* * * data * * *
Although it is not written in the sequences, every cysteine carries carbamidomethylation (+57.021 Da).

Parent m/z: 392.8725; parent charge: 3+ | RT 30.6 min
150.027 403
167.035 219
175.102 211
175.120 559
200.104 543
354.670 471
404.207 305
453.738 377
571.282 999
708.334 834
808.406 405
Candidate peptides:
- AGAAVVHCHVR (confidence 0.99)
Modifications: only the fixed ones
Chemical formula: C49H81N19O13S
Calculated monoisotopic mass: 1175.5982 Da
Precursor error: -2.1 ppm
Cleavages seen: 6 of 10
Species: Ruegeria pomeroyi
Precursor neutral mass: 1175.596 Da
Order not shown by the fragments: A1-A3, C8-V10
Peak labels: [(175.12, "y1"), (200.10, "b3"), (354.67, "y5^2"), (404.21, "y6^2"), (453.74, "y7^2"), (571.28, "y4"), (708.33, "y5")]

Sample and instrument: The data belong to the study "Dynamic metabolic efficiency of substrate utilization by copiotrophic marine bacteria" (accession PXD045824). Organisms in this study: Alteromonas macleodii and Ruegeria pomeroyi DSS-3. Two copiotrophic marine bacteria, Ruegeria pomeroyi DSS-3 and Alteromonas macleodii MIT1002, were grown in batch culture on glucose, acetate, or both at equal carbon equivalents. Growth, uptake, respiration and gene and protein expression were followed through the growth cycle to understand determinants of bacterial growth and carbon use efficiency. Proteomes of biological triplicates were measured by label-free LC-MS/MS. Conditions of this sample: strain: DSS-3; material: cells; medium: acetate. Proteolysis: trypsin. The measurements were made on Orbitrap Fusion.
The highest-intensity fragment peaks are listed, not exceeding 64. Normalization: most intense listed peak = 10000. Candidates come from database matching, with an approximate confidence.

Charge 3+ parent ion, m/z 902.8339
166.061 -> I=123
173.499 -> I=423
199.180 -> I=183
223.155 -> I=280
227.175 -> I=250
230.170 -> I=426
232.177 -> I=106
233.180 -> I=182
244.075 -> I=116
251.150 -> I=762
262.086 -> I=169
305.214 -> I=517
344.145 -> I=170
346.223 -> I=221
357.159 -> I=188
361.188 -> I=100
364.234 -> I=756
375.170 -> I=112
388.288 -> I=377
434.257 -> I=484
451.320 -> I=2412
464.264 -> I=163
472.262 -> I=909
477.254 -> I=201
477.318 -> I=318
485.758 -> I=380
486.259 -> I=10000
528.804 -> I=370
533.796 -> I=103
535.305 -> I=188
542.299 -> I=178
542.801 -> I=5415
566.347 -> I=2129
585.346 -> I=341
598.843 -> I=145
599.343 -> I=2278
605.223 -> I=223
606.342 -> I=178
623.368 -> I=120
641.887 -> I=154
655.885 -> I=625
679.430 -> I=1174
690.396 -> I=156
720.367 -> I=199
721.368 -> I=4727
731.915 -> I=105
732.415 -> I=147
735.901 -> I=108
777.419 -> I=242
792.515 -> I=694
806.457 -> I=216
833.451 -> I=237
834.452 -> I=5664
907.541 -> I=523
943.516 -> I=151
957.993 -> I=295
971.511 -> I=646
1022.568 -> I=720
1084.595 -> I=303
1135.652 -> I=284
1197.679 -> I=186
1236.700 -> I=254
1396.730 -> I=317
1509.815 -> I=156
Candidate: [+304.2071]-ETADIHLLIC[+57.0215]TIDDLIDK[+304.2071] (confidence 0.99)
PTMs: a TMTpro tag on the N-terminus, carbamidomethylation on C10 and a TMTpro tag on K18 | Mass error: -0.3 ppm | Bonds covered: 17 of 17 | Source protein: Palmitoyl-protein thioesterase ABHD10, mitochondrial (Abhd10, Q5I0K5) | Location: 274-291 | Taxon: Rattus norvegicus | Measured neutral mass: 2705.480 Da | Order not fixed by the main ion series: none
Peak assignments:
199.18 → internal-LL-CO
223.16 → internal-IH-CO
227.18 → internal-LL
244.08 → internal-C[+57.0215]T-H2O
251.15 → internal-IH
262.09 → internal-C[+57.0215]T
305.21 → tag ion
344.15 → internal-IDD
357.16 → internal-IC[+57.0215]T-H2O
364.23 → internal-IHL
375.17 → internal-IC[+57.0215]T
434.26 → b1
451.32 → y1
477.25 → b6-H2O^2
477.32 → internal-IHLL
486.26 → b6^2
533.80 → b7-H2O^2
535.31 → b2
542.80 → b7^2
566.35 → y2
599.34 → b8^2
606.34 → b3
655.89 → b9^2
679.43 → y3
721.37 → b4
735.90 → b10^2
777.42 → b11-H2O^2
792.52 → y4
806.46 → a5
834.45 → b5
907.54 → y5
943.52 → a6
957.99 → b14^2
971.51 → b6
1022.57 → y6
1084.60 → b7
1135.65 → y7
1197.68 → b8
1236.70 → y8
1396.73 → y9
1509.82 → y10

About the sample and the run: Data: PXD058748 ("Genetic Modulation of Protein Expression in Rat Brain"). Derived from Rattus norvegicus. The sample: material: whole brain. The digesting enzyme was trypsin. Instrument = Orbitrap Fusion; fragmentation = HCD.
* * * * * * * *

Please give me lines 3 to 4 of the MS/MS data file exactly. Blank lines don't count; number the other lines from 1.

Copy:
150.027 403
167.035 219